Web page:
4. Be prepared to hire employees – At some point, you will need in-house help to handle various office or shop tasks. Be ready for it and figure out the best scenario for you and your business. Often, low-cost space rented at an office park or office center will suffice. There are no long-term leases, and you can move the office whenever needed to more space if and when the time comes. On the flip-side of that, you can get out of the space fast if business takes a dip and you can no longer handle the cost.
  5. Build your organizational skills! – You will need strong organizational skills when managing multiple projects, departments and people. Figure out a good way to get and stay organized. I find a white board on one office wall helps keep things organized and keeps info available at a glance. Use teleconferencing, instant messaging, skype and email to maintain communication with your people and outside help. Remember, the people working with you are your team, and you’re the quarterback. You call out the plays.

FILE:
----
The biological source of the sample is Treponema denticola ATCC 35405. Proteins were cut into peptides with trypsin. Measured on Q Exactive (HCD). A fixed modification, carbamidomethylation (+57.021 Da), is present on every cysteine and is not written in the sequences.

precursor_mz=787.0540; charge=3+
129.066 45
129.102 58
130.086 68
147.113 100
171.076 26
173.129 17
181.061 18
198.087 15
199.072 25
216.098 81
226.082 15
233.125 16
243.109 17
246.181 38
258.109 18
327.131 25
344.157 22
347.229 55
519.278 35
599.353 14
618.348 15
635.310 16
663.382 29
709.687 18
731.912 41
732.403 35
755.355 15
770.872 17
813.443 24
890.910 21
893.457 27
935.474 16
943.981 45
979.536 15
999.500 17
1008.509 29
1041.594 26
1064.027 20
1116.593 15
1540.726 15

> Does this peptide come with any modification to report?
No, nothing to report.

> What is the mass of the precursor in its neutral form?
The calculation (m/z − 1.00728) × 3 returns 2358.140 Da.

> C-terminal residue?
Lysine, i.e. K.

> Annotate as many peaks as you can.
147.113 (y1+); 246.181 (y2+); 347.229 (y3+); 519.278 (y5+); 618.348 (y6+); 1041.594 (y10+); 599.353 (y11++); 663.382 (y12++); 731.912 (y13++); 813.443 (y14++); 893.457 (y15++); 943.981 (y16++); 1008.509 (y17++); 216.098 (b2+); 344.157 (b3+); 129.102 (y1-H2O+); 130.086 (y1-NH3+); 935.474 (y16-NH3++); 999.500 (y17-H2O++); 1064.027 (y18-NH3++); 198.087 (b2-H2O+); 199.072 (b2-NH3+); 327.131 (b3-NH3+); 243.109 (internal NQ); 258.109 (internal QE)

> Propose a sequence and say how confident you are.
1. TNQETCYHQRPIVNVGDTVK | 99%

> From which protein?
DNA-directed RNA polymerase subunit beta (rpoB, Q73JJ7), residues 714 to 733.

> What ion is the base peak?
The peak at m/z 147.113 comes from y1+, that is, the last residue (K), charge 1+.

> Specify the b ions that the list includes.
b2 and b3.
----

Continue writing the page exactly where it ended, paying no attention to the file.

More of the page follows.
6. Know when to give up the reins! – At some point your business may get too big for you to run yourself. If that’s the case, be honest with yourself, know your limitations and have a plan in place to deal with this possibility. Hiring a professional manager or executive may be the way to go. Then relegate yourself to a position where you can be the strongest asset to the business. Selling or merging with another company may also be a worthy option. Make sure you’re aware of all the options you have in this case. There’s absolutely nothing wrong with cashing out of a successful business at the right time, and/or letting others continue to grow it for you.

Use leverage, surround yourself with good people, watch your expenses and let your business grow according to your plans. Whatever you do, don’t be afraid of growth. Properly managed, it’s a great “problem” for your business to have.